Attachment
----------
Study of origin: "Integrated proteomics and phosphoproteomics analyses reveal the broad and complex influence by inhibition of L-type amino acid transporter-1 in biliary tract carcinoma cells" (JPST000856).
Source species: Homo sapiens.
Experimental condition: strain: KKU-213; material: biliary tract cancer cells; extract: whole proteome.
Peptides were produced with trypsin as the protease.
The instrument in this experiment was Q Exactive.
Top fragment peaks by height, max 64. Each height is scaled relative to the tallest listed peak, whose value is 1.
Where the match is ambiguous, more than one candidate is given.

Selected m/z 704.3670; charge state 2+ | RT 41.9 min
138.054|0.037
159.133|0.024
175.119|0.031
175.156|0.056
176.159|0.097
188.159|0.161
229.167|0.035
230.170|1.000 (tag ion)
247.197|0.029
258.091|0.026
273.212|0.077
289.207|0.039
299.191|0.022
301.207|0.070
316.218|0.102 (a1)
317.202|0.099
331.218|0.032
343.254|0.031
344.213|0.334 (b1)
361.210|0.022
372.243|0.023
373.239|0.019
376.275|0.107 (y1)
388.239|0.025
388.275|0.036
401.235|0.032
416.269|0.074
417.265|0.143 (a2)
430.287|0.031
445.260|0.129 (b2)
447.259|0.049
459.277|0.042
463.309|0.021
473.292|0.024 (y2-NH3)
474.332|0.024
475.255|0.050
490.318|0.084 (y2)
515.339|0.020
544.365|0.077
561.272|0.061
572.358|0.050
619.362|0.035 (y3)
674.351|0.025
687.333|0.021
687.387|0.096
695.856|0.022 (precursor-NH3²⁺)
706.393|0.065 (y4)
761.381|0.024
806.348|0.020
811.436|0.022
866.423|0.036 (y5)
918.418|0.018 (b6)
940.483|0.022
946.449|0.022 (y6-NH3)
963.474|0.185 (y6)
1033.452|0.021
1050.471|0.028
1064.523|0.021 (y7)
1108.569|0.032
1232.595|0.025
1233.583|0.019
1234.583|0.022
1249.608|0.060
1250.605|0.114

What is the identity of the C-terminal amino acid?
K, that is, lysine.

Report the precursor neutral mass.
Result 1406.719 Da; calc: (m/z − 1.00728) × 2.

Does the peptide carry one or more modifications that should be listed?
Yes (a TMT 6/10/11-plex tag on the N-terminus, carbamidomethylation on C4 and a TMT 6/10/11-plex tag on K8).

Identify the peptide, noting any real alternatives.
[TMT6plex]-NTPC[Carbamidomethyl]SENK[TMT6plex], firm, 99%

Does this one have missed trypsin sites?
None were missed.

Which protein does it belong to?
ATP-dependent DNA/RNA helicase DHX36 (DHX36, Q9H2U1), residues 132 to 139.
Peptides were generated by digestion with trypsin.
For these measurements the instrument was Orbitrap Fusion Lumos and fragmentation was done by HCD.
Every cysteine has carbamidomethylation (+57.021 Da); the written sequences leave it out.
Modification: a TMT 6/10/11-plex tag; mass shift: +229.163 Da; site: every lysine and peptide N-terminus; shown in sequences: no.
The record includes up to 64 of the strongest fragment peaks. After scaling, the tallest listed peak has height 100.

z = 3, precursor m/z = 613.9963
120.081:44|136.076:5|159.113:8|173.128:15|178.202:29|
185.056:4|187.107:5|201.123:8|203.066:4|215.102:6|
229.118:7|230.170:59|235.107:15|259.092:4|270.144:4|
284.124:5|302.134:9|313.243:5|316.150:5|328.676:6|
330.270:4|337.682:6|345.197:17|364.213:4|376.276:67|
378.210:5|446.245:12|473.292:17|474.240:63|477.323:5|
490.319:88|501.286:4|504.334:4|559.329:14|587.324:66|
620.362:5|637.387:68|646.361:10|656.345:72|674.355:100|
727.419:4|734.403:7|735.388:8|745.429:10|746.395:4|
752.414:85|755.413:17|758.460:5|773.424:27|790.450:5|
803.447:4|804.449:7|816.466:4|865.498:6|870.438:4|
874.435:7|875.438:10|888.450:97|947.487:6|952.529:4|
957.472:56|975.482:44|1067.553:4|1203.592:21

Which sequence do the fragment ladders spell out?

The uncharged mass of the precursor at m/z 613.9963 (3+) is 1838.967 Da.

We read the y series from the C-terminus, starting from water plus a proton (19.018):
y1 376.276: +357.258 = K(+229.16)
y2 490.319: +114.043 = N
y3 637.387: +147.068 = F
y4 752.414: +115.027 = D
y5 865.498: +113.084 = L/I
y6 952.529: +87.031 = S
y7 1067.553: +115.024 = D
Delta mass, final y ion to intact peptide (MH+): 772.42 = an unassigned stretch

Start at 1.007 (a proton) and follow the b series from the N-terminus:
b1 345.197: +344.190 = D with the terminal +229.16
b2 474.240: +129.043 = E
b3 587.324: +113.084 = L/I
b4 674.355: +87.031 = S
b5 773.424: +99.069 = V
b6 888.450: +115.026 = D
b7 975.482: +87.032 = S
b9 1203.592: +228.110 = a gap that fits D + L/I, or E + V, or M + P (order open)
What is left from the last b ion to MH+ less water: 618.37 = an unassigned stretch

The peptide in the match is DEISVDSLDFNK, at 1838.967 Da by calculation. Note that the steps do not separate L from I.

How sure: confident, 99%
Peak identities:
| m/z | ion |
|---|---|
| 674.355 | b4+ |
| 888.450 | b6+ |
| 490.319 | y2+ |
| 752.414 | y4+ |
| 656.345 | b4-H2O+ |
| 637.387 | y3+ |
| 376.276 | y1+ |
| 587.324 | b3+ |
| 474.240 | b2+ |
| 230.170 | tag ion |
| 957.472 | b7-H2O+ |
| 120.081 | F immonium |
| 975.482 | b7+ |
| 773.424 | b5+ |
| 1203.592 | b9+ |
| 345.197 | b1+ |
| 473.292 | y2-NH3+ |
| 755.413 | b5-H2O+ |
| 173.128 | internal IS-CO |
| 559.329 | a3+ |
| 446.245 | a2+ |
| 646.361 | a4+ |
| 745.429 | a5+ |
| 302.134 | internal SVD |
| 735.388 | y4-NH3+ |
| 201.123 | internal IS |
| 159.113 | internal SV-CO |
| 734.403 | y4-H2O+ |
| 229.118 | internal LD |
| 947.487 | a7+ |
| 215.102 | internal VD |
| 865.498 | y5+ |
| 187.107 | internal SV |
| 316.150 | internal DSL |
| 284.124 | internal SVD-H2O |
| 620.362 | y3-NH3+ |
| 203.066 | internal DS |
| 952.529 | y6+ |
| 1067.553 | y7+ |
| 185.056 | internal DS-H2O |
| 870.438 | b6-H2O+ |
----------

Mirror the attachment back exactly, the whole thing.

Study of origin: "Integrated proteomics and phosphoproteomics analyses reveal the broad and complex influence by inhibition of L-type amino acid transporter-1 in biliary tract carcinoma cells" (JPST000856).
Source species: Homo sapiens.
Experimental condition: strain: KKU-213; material: biliary tract cancer cells; extract: whole proteome.
Peptides were produced with trypsin as the protease.
The instrument in this experiment was Q Exactive.
Top fragment peaks by height, max 64. Each height is scaled relative to the tallest listed peak, whose value is 1.
Where the match is ambiguous, more than one candidate is given.

Selected m/z 704.3670; charge state 2+ | RT 41.9 min
138.054|0.037
159.133|0.024
175.119|0.031
175.156|0.056
176.159|0.097
188.159|0.161
229.167|0.035
230.170|1.000 (tag ion)
247.197|0.029
258.091|0.026
273.212|0.077
289.207|0.039
299.191|0.022
301.207|0.070
316.218|0.102 (a1)
317.202|0.099
331.218|0.032
343.254|0.031
344.213|0.334 (b1)
361.210|0.022
372.243|0.023
373.239|0.019
376.275|0.107 (y1)
388.239|0.025
388.275|0.036
401.235|0.032
416.269|0.074
417.265|0.143 (a2)
430.287|0.031
445.260|0.129 (b2)
447.259|0.049
459.277|0.042
463.309|0.021
473.292|0.024 (y2-NH3)
474.332|0.024
475.255|0.050
490.318|0.084 (y2)
515.339|0.020
544.365|0.077
561.272|0.061
572.358|0.050
619.362|0.035 (y3)
674.351|0.025
687.333|0.021
687.387|0.096
695.856|0.022 (precursor-NH3²⁺)
706.393|0.065 (y4)
761.381|0.024
806.348|0.020
811.436|0.022
866.423|0.036 (y5)
918.418|0.018 (b6)
940.483|0.022
946.449|0.022 (y6-NH3)
963.474|0.185 (y6)
1033.452|0.021
1050.471|0.028
1064.523|0.021 (y7)
1108.569|0.032
1232.595|0.025
1233.583|0.019
1234.583|0.022
1249.608|0.060
1250.605|0.114

What is the identity of the C-terminal amino acid?
K, that is, lysine.

Report the precursor neutral mass.
Result 1406.719 Da; calc: (m/z − 1.00728) × 2.

Does the peptide carry one or more modifications that should be listed?
Yes (a TMT 6/10/11-plex tag on the N-terminus, carbamidomethylation on C4 and a TMT 6/10/11-plex tag on K8).

Identify the peptide, noting any real alternatives.
[TMT6plex]-NTPC[Carbamidomethyl]SENK[TMT6plex], firm, 99%

Does this one have missed trypsin sites?
None were missed.

Which protein does it belong to?
ATP-dependent DNA/RNA helicase DHX36 (DHX36, Q9H2U1), residues 132 to 139.
Peptides were generated by digestion with trypsin.
For these measurements the instrument was Orbitrap Fusion Lumos and fragmentation was done by HCD.
Every cysteine has carbamidomethylation (+57.021 Da); the written sequences leave it out.
Modification: a TMT 6/10/11-plex tag; mass shift: +229.163 Da; site: every lysine and peptide N-terminus; shown in sequences: no.
The record includes up to 64 of the strongest fragment peaks. After scaling, the tallest listed peak has height 100.

z = 3, precursor m/z = 613.9963
120.081:44|136.076:5|159.113:8|173.128:15|178.202:29|
185.056:4|187.107:5|201.123:8|203.066:4|215.102:6|
229.118:7|230.170:59|235.107:15|259.092:4|270.144:4|
284.124:5|302.134:9|313.243:5|316.150:5|328.676:6|
330.270:4|337.682:6|345.197:17|364.213:4|376.276:67|
378.210:5|446.245:12|473.292:17|474.240:63|477.323:5|
490.319:88|501.286:4|504.334:4|559.329:14|587.324:66|
620.362:5|637.387:68|646.361:10|656.345:72|674.355:100|
727.419:4|734.403:7|735.388:8|745.429:10|746.395:4|
752.414:85|755.413:17|758.460:5|773.424:27|790.450:5|
803.447:4|804.449:7|816.466:4|865.498:6|870.438:4|
874.435:7|875.438:10|888.450:97|947.487:6|952.529:4|
957.472:56|975.482:44|1067.553:4|1203.592:21

Which sequence do the fragment ladders spell out?

The uncharged mass of the precursor at m/z 613.9963 (3+) is 1838.967 Da.

We read the y series from the C-terminus, starting from water plus a proton (19.018):
y1 376.276: +357.258 = K(+229.16)
y2 490.319: +114.043 = N
y3 637.387: +147.068 = F
y4 752.414: +115.027 = D
y5 865.498: +113.084 = L/I
y6 952.529: +87.031 = S
y7 1067.553: +115.024 = D
Delta mass, final y ion to intact peptide (MH+): 772.42 = an unassigned stretch

Start at 1.007 (a proton) and follow the b series from the N-terminus:
b1 345.197: +344.190 = D with the terminal +229.16
b2 474.240: +129.043 = E
b3 587.324: +113.084 = L/I
b4 674.355: +87.031 = S
b5 773.424: +99.069 = V
b6 888.450: +115.026 = D
b7 975.482: +87.032 = S
b9 1203.592: +228.110 = a gap that fits D + L/I, or E + V, or M + P (order open)
What is left from the last b ion to MH+ less water: 618.37 = an unassigned stretch

The peptide in the match is DEISVDSLDFNK, at 1838.967 Da by calculation. Note that the steps do not separate L from I.

How sure: confident, 99%
Peak identities:
| m/z | ion |
|---|---|
| 674.355 | b4+ |
| 888.450 | b6+ |
| 490.319 | y2+ |
| 752.414 | y4+ |
| 656.345 | b4-H2O+ |
| 637.387 | y3+ |
| 376.276 | y1+ |
| 587.324 | b3+ |
| 474.240 | b2+ |
| 230.170 | tag ion |
| 957.472 | b7-H2O+ |
| 120.081 | F immonium |
| 975.482 | b7+ |
| 773.424 | b5+ |
| 1203.592 | b9+ |
| 345.197 | b1+ |
| 473.292 | y2-NH3+ |
| 755.413 | b5-H2O+ |
| 173.128 | internal IS-CO |
| 559.329 | a3+ |
| 446.245 | a2+ |
| 646.361 | a4+ |
| 745.429 | a5+ |
| 302.134 | internal SVD |
| 735.388 | y4-NH3+ |
| 201.123 | internal IS |
| 159.113 | internal SV-CO |
| 734.403 | y4-H2O+ |
| 229.118 | internal LD |
| 947.487 | a7+ |
| 215.102 | internal VD |
| 865.498 | y5+ |
| 187.107 | internal SV |
| 316.150 | internal DSL |
| 284.124 | internal SVD-H2O |
| 620.362 | y3-NH3+ |
| 203.066 | internal DS |
| 952.529 | y6+ |
| 1067.553 | y7+ |
| 185.056 | internal DS-H2O |
| 870.438 | b6-H2O+ |